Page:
Is it Time to Review your Forum Selection Contract Clauses?
March 1, 2022
In construction contracts, parties often include both choice of law and venue/forum selection provisions. These clauses can be particularly useful to avoid uncertainty or disputes when the parties are domiciled in different states and the construction project is located in a third state. When a construction dispute ends up in litigation, however, the party filing suit may seek to disregard such clauses and file suit in a jurisdiction most convenient to it, usually where the plaintiff resides. The defendant may move to dismiss the case for lack of jurisdiction/improper venue or have it transferred to the jurisdiction identified in the contract. In such a case, the courts are often left to determine whether such venue/forum clauses are “mandatory” or merely “permissive.” A “permissive” clause would allow litigation to take place in the specified forum but would not bar a litigant from seeking to adjudicate the case elsewhere, as long the other forum meets jurisdictional requirements.
This issue was recently before the District of Columbia Court of Appeals in the case of King Carpentry, Inc. v. 1345 K Street SE, LLC, 262 A.3d, 1105 (D.C. 2021). The case arose from a dispute between a subcontractor (King Carpentry or “King”) and the general contractor, together with the surety that had agreed to bond off King’s mechanic’s lien. King filed suit in the DC Superior Court even though the subcontract contained a clause saying that the contract would be governed by the law of the Commonwealth of Virginia and that the parties “hereby consent to personal jurisdiction and venue, for any action arising out of breach or threatened breach of this Agreement in the Circuit Court in and for Fairfax County, Virginia.” In reviewing the contract, the appellant court determined that the choice of law provision was mandatory because the parties used the word “shall” but that the forum selection clause did not use the word “shall” but rather “consent[ed] to.” The court concluded that because the provision did not include the word “shall” or any other exclusionary language such as “only” or “exclusively” that the clause should be construed to mean that both parties waived any objection to litigation commenced in Fairfax County, Virginia, but that it did not bind either party to bring such an action in Fairfax County.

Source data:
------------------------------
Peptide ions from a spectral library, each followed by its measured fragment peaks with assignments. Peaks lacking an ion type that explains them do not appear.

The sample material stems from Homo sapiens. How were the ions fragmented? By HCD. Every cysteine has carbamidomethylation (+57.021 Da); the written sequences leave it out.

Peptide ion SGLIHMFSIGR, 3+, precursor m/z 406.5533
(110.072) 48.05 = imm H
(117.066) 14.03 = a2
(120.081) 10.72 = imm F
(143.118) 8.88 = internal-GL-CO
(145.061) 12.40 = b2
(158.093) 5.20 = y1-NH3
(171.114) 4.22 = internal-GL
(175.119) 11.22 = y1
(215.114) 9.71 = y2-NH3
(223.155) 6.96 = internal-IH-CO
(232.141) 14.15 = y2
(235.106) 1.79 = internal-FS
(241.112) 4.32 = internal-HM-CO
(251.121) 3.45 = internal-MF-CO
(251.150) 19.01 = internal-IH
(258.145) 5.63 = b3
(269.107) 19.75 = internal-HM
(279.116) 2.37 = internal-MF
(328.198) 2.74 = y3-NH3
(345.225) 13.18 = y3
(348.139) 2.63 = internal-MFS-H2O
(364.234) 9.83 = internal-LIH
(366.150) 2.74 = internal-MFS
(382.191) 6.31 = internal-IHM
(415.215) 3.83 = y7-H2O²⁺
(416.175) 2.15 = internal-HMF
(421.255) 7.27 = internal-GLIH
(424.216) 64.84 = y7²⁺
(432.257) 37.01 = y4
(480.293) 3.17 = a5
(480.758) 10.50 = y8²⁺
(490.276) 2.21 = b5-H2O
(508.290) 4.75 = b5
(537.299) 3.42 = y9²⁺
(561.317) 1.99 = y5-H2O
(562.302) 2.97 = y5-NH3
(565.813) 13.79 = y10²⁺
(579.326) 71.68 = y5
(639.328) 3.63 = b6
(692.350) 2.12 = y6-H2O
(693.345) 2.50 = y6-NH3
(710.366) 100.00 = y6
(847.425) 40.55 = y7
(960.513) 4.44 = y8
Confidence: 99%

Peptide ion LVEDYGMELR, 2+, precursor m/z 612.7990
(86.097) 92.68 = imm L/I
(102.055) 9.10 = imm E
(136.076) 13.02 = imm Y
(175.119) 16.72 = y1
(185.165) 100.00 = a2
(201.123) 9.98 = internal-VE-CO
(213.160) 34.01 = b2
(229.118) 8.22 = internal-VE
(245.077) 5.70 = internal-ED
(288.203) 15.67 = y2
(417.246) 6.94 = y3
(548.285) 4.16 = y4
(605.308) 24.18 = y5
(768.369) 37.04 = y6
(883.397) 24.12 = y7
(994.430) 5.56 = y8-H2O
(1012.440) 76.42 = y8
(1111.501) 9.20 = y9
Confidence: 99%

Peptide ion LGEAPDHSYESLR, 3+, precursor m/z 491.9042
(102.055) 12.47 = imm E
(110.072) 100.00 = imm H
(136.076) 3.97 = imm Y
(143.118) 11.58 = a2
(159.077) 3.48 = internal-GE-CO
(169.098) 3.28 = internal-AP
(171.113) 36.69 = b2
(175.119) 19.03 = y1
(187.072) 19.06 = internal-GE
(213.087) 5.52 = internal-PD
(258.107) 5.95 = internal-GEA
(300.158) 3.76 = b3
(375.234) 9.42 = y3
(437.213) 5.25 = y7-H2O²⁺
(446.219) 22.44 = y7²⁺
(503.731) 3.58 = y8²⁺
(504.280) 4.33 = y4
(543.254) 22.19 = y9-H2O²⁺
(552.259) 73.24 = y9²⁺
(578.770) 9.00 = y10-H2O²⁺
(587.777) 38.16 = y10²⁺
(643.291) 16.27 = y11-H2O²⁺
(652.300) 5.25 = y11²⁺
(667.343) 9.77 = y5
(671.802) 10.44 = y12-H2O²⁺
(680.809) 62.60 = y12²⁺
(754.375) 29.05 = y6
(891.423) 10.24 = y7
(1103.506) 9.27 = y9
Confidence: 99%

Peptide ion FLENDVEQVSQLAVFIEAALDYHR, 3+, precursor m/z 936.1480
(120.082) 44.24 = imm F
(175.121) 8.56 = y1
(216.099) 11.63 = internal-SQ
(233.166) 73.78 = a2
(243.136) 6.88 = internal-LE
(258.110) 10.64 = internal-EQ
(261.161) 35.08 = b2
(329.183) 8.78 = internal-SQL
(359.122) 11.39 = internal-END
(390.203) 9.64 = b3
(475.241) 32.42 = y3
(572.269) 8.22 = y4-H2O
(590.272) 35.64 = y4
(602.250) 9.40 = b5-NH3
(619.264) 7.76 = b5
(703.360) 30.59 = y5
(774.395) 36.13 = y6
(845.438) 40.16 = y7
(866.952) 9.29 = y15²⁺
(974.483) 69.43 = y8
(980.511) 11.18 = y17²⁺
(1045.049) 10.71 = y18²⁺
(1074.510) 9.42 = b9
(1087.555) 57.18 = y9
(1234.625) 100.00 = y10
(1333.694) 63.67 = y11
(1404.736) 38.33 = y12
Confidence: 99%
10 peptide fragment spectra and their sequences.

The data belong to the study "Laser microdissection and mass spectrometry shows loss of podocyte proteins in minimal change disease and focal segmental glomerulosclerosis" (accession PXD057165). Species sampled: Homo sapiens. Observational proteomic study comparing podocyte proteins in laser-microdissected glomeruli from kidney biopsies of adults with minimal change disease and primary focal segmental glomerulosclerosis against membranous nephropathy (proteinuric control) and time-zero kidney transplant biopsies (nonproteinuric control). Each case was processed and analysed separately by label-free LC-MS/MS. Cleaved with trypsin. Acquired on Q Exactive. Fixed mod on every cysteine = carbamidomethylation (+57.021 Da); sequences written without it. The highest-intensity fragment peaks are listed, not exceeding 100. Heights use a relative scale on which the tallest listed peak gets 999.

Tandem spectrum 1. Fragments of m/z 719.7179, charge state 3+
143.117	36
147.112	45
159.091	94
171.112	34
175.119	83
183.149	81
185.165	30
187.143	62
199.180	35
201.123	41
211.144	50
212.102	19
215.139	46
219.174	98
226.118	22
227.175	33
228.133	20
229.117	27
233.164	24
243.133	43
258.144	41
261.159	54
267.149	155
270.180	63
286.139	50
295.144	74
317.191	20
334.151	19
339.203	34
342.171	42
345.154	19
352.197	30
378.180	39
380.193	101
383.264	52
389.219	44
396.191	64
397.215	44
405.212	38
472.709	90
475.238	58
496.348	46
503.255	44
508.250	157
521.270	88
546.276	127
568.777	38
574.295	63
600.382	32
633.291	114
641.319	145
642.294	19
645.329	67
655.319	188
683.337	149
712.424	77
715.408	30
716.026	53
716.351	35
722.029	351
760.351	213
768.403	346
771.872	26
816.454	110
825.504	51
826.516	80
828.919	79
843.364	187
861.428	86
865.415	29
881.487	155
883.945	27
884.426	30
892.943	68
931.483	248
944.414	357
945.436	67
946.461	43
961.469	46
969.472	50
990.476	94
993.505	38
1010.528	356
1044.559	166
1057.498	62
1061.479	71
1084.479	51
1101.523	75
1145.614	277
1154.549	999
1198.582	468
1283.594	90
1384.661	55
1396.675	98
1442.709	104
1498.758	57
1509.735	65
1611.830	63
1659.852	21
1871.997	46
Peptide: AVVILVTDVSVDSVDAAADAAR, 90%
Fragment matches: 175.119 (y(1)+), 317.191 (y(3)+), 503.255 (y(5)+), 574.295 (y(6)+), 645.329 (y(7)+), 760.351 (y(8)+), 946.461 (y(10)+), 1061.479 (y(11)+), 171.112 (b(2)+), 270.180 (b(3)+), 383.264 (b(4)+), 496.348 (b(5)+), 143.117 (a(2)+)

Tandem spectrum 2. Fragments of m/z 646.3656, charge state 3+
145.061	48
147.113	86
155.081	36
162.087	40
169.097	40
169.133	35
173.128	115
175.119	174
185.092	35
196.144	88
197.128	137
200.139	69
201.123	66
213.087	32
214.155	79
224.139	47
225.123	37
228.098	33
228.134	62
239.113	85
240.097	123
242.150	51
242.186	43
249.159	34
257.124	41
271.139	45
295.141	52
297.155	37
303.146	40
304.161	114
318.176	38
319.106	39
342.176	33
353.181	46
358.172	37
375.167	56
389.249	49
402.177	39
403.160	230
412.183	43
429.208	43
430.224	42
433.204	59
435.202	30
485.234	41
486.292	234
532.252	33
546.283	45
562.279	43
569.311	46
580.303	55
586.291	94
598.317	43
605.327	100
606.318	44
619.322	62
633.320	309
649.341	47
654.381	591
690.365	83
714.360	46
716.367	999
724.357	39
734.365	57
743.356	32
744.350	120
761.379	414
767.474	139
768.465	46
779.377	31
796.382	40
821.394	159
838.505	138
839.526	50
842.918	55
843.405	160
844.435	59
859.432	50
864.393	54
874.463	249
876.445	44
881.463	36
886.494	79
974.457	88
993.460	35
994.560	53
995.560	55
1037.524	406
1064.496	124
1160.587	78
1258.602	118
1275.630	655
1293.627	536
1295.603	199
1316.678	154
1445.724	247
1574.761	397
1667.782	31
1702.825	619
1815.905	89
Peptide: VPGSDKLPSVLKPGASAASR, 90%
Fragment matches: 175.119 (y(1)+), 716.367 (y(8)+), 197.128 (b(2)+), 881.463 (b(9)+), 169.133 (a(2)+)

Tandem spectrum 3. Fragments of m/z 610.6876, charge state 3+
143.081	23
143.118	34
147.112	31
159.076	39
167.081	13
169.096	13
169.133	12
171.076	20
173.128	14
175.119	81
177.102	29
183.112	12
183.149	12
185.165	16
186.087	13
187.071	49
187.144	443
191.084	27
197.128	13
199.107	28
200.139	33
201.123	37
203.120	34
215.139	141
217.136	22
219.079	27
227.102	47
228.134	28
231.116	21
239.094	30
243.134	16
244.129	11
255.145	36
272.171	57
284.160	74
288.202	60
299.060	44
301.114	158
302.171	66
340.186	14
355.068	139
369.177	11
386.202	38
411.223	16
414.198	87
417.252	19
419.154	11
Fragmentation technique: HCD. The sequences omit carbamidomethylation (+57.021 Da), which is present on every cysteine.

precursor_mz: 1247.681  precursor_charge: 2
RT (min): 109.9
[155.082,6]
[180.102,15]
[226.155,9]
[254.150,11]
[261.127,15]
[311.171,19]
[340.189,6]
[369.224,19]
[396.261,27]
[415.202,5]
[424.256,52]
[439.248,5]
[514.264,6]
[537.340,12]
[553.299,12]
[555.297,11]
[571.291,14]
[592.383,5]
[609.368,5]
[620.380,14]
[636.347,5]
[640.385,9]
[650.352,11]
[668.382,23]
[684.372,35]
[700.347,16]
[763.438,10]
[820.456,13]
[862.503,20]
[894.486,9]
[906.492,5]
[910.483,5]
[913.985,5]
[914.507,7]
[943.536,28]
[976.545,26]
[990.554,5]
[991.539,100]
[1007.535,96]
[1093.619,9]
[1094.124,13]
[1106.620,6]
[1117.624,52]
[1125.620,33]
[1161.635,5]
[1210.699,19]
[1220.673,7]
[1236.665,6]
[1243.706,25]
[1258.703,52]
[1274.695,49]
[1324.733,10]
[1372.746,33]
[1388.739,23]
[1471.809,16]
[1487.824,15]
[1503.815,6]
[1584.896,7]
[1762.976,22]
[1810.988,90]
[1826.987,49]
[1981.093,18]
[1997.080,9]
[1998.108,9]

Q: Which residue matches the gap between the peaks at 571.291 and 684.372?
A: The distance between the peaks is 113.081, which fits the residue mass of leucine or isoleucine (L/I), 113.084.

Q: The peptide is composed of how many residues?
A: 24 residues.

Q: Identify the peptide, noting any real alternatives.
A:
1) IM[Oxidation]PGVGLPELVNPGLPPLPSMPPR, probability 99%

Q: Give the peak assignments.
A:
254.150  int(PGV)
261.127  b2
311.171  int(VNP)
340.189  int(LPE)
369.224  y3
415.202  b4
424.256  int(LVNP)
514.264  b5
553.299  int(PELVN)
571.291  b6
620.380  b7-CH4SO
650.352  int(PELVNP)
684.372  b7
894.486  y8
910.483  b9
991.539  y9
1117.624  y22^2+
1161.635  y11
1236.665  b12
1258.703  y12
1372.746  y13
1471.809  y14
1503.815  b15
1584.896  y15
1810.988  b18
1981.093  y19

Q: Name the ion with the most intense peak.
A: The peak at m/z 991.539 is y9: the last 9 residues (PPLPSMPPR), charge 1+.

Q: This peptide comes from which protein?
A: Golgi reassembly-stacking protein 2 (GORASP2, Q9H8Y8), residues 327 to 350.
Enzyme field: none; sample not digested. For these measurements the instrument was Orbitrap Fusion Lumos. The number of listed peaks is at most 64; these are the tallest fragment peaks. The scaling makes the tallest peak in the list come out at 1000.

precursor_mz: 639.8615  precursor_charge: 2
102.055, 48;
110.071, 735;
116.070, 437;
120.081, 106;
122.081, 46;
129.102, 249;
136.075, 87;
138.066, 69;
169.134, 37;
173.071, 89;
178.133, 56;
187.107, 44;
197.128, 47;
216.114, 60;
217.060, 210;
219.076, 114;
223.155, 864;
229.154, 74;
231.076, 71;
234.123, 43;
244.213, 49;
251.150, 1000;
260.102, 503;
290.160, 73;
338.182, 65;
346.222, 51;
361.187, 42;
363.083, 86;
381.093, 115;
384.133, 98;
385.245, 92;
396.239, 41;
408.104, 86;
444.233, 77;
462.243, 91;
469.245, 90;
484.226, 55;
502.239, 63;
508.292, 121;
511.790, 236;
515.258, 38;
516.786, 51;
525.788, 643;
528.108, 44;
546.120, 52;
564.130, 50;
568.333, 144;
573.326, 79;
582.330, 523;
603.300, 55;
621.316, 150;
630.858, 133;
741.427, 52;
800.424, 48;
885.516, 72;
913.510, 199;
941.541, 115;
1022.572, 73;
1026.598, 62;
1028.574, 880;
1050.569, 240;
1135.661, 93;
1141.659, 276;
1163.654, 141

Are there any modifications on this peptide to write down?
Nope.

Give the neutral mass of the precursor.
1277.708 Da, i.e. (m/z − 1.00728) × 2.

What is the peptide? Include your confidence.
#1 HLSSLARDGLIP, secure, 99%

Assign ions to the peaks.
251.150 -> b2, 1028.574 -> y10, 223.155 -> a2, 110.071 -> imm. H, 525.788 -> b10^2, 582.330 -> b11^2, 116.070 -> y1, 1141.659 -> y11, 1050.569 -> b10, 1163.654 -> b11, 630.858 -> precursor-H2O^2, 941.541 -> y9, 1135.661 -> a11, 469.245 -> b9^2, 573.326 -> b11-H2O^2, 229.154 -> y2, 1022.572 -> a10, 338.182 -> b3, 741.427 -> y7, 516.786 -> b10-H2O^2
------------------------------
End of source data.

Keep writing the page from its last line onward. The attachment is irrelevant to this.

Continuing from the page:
A careful review of the exact language of such clauses in every construction contract is necessary. Without such review, a party might wrongly assume that such a clause is mandatory rather than merely permissive and find itself defending a lawsuit in a less than desirable location.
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